Vapor Pressure Deficit sounds like a super complicated growing term at first for most growers. But we’ll make it easy to understand what VPD means and why it’s so important to growing healthy plants. Hint: It’s extremely important! Before we even get into what VPD means, we want you to know that we’re going to skip the formulas in this article. We want to keep the explanation as straight forward and practical, so you can take this information and apply it immediately. And you will. Trust me!
What is the Vapor Pressure Deficit or VPD of a Plant?
Vapor Pressure Deficit or VPD is very simply the measurement of how much drying power the air has. This effect’s the plant directly. The greater this force, the faster the plants dry out. The lower this force, the more moisture stays within the plant. If you remember from biology, in order to survive, plants need to transpire (like we sweat) through their stomata. In order to transpire effectively, the air needs to evaporate from their leaves within a certain range, not too fast and not too slow. Vapor Pressure Deficit is a numerical representation of this force. We can control VPD mainly by controlling temperature and humidity.
Why is VPD so Important!?
Keeping VPD in the target range is crucial for healthy plant growth. It is probably the most straightforward way to understand the effect of temperature and humidity on your plants.
When VPD is too high your plants will dry out rapidly. This can cause a range of issues. Some look like a nutrient deficiency, but mostly growth is retarded. Like really messed up. Stretchy plants. Crispy leaves. It looks bad, and it is bad.
On the other hand, when VPD is too low, moisture builds up on the surface of the plant’s leaves and growth is stalled. This happens because if the moisture can’t evaporate from the surface of the leaves, the plants can’t transpire. And that means they aren’t pulling up nutrients into their roots! Aaaand that means they aren’t growing. Period.
What’s worse, low VPD usually creates the ideal environment to breed pathogens like Powdery Mildew or other fungi!!!! Enter sinister music and turn off the lights.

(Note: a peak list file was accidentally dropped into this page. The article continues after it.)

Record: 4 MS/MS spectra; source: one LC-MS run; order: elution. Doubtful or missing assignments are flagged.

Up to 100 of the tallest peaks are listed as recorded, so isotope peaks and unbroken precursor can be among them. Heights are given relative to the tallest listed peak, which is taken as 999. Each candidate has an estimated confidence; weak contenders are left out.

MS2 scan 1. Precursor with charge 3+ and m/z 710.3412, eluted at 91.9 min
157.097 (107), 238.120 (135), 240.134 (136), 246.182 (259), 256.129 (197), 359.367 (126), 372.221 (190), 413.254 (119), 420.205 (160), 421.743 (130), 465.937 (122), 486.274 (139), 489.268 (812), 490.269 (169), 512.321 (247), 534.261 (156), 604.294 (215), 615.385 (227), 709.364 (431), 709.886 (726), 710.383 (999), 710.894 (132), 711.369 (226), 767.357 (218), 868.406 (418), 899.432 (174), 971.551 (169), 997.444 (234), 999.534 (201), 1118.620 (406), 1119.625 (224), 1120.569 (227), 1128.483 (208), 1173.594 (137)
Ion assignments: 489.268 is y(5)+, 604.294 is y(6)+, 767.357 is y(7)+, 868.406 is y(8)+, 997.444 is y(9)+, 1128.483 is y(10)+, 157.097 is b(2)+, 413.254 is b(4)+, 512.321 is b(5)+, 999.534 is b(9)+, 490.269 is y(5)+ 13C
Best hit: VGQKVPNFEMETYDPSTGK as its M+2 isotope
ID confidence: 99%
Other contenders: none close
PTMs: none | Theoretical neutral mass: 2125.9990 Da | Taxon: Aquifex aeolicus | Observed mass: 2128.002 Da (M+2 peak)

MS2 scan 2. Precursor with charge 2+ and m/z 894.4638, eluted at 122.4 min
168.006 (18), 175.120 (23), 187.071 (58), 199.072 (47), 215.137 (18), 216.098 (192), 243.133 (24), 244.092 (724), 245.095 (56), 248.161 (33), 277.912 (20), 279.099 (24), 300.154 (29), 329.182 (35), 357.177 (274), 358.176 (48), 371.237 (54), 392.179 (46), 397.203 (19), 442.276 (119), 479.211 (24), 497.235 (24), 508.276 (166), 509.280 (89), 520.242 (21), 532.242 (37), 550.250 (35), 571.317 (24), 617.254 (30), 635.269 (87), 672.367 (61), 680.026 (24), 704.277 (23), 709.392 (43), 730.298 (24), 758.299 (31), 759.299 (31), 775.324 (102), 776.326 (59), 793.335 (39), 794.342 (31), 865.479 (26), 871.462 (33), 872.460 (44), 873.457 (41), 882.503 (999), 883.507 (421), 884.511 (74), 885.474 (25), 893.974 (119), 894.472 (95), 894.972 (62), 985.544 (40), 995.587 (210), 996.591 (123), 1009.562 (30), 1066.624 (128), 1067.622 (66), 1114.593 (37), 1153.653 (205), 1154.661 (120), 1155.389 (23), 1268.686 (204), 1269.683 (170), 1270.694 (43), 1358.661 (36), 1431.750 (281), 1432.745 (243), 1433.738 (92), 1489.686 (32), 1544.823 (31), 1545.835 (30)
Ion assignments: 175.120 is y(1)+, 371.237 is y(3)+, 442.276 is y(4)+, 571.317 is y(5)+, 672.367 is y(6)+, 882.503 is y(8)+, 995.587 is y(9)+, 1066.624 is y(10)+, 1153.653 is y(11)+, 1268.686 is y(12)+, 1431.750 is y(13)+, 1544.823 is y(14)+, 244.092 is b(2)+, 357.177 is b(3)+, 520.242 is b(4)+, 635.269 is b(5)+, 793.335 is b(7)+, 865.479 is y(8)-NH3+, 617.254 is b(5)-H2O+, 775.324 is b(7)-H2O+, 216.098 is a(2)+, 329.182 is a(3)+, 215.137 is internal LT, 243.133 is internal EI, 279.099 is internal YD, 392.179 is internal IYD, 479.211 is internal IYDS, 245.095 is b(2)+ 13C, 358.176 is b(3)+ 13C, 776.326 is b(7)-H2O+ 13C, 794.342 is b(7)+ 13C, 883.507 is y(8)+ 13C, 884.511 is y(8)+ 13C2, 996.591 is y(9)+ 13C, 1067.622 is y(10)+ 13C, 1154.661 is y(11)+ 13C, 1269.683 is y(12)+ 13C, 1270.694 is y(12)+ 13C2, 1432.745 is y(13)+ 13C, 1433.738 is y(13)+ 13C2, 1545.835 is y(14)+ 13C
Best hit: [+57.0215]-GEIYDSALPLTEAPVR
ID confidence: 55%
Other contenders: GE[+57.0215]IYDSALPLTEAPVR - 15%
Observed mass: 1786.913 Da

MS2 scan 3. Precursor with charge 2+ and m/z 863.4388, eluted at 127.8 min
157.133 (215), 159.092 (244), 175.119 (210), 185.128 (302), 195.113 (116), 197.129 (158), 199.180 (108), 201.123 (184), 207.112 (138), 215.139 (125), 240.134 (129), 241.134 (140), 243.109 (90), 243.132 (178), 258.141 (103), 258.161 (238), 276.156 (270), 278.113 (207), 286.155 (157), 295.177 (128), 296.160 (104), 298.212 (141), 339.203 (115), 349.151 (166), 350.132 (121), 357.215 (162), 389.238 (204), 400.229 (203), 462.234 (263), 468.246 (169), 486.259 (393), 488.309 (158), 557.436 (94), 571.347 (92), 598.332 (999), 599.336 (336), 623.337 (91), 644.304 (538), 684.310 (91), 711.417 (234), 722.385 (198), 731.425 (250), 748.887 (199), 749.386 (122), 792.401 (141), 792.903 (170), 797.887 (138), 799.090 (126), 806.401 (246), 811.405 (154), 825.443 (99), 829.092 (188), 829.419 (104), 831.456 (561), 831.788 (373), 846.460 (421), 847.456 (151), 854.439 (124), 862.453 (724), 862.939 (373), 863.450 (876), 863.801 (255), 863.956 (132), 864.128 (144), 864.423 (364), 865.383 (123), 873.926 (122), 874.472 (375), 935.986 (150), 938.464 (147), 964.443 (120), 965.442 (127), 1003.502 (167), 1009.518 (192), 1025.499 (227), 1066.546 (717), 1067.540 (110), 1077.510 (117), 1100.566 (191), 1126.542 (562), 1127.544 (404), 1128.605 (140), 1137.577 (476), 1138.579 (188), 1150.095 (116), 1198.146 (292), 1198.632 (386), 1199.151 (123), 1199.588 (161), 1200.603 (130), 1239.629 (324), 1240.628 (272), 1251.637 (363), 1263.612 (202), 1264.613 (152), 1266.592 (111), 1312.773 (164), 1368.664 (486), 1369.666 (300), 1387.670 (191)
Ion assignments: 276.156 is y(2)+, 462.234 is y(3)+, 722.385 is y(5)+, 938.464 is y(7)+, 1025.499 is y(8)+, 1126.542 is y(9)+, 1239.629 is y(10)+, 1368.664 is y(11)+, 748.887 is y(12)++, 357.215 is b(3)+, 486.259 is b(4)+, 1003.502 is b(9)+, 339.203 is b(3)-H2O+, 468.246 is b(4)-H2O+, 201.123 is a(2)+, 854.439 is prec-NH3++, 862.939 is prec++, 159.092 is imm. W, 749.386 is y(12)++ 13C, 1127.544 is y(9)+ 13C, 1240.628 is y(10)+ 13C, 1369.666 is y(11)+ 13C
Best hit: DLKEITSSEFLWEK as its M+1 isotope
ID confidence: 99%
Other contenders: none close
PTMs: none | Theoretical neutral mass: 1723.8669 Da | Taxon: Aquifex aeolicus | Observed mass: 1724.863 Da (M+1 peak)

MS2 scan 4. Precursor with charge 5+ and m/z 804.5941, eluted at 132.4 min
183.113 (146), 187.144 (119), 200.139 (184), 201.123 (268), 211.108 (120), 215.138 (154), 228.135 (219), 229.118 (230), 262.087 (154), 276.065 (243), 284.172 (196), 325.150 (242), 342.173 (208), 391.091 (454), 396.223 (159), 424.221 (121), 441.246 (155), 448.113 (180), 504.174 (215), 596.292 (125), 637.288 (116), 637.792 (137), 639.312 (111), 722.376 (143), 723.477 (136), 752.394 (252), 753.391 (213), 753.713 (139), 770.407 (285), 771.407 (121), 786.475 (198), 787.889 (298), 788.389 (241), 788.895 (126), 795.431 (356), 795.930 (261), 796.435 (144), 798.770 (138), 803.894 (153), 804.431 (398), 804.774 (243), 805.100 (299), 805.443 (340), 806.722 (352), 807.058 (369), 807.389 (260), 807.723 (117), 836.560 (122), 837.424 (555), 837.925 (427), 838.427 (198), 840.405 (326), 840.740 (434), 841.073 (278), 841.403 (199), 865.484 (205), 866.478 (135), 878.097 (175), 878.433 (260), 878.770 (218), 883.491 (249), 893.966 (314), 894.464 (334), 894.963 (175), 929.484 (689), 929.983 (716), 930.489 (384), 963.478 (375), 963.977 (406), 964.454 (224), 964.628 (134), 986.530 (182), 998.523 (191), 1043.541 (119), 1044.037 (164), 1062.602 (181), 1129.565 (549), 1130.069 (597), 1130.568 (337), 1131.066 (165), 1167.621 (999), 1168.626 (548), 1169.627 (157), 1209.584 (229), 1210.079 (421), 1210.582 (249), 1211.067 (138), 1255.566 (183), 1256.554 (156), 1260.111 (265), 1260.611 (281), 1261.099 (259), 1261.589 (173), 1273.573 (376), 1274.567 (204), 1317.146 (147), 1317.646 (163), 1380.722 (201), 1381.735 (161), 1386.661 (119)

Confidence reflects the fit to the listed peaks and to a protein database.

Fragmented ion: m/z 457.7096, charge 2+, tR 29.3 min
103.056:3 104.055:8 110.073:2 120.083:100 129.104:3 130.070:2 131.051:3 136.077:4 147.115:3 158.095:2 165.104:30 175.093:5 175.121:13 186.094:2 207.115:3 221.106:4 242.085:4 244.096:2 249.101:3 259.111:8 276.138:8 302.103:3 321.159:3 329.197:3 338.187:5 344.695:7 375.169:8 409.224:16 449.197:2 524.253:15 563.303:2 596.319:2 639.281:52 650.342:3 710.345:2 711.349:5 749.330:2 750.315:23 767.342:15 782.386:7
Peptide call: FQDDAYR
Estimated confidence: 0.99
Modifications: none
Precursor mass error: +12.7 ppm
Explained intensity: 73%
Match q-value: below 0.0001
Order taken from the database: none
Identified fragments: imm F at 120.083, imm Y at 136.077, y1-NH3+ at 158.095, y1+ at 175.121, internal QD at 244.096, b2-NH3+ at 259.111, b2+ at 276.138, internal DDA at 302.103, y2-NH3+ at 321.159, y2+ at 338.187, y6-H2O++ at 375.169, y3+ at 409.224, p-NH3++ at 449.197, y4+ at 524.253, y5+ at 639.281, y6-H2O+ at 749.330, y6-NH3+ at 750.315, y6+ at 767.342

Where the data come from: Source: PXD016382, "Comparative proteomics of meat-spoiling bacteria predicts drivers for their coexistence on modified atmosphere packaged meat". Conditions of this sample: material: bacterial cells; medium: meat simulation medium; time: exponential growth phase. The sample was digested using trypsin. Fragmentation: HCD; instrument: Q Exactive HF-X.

Finding the VPD of Your Plants
Okay, so now it’s time to learn how to actually figure out your VPD. All you need is the VPD Chart below, the temperature of the room, the temperature of your plant’s leaves, and you need the relative humidity of your grow room.
We recommend the following equipment:
a good thermometer for the room temperature
an infrared thermometer for the leaf temperature* (around $30 on Amazon)
a good hygrometer
And then reference the chart we provide! We make it easy because we love you.
*If you don’t can’t afford an infrared thermometer, you can also estimate leaf temperature by subtracting 5° Fahrenheit (about 3° Celsius) from your ambient room temperature. Keep in mind, an IR thermometer is the most accurate measurement.
If you use the IR thermometer, use this VPD Calculator. It calculates both room and leaf VPD for you.
Once you have that information you can very easily calculate your VPD using a VPD chart like the one below.
Now that you know how to find your VPD level, you need to know the ideal range to keep it in. Basically, the ideal range to keep the plants in depends on the growth stage they are in. Smaller and younger plants are more delicate, and require a lower Vapor Pressure Deficit. You’ll steadily raise the VPD as the plants mature and grow in size. This list should give you a good idea where to start:
Propagation into Early Vegetative Stage: Leaf VPDs between 0.8 kPa and 1.0 kPa
Late Vegetative into Early Flowering Stage: Leaf VPDs between 1.0 kPa and 1.2 kPa
Mid into Late Flowering Stage: Leaf VPD Values between 1.2 kPa and 1.6 kPa
Just use the chart and the value guidelines above to adjust the humidity and temperatures to create the ideal conditions for your plant. With a little trial and error you’ll start to learn how to control your room’s VPD values as necessary for the best plant growth.
Automatic VPD Measurements and Logging
It can become tedious to track Vapor Pressure Deficit manually. Even with the chart. It’s really tough to take care of when the lights are out!
So when you’re ready to get something that automatically takes care of this for you, consider getting the a VPD package by DimLux. All you need is the MaxiController Datalogger, Thermometer, Humidity meter, and Plant Camera (Infrared Thermometer). This will automatically log the exact levels of VPD for you onto a USB thumb drive.
Then, using the DimLux software, you can view the history of your room at your convenience. Maybe things are getting out of hand when you’re not there, and this will illuminate that for you.
Another thing to mention, is you don’t need to use DimLux lights to take advantage of the VPD package by DimLux. This can work independently. But when you do add some DimLux lights, it is capable of controlling them to help with room temperature as well!
I hope this has helped you to take your first few steps towards better plant growth. Let me know in the comments if you have any other questions for me!